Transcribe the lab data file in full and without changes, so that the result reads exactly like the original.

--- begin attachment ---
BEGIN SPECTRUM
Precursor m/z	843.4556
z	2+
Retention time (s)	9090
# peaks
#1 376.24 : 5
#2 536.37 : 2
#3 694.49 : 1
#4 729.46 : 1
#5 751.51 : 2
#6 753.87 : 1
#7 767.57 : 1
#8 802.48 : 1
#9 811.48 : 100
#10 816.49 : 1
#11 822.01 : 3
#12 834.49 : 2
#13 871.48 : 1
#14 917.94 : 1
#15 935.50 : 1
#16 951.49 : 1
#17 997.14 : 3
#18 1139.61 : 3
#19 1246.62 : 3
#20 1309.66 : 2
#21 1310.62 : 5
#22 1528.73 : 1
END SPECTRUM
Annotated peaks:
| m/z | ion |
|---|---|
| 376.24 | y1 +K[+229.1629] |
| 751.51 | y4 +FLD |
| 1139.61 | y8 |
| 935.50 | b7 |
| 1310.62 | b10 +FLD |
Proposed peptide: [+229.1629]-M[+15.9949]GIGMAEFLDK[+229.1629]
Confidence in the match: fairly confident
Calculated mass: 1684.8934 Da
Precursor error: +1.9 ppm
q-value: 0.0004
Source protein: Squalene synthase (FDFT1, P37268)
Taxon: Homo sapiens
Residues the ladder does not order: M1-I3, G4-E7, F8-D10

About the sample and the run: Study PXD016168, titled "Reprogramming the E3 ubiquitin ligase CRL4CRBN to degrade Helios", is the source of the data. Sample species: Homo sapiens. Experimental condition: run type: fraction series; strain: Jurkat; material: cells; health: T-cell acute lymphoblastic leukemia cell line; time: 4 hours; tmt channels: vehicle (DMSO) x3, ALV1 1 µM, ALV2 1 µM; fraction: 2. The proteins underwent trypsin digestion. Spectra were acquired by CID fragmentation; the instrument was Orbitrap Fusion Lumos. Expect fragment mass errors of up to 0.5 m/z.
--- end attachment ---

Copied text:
BEGIN SPECTRUM
Precursor m/z	843.4556
z	2+
Retention time (s)	9090
# peaks
#1 376.24 : 5
#2 536.37 : 2
#3 694.49 : 1
#4 729.46 : 1
#5 751.51 : 2
#6 753.87 : 1
#7 767.57 : 1
#8 802.48 : 1
#9 811.48 : 100
#10 816.49 : 1
#11 822.01 : 3
#12 834.49 : 2
#13 871.48 : 1
#14 917.94 : 1
#15 935.50 : 1
#16 951.49 : 1
#17 997.14 : 3
#18 1139.61 : 3
#19 1246.62 : 3
#20 1309.66 : 2
#21 1310.62 : 5
#22 1528.73 : 1
END SPECTRUM
Annotated peaks:
| m/z | ion |
|---|---|
| 376.24 | y1 +K[+229.1629] |
| 751.51 | y4 +FLD |
| 1139.61 | y8 |
| 935.50 | b7 |
| 1310.62 | b10 +FLD |
Proposed peptide: [+229.1629]-M[+15.9949]GIGMAEFLDK[+229.1629]
Confidence in the match: fairly confident
Calculated mass: 1684.8934 Da
Precursor error: +1.9 ppm
q-value: 0.0004
Source protein: Squalene synthase (FDFT1, P37268)
Taxon: Homo sapiens
Residues the ladder does not order: M1-I3, G4-E7, F8-D10

About the sample and the run: Study PXD016168, titled "Reprogramming the E3 ubiquitin ligase CRL4CRBN to degrade Helios", is the source of the data. Sample species: Homo sapiens. Experimental condition: run type: fraction series; strain: Jurkat; material: cells; health: T-cell acute lymphoblastic leukemia cell line; time: 4 hours; tmt channels: vehicle (DMSO) x3, ALV1 1 µM, ALV2 1 µM; fraction: 2. The proteins underwent trypsin digestion. Spectra were acquired by CID fragmentation; the instrument was Orbitrap Fusion Lumos. Expect fragment mass errors of up to 0.5 m/z.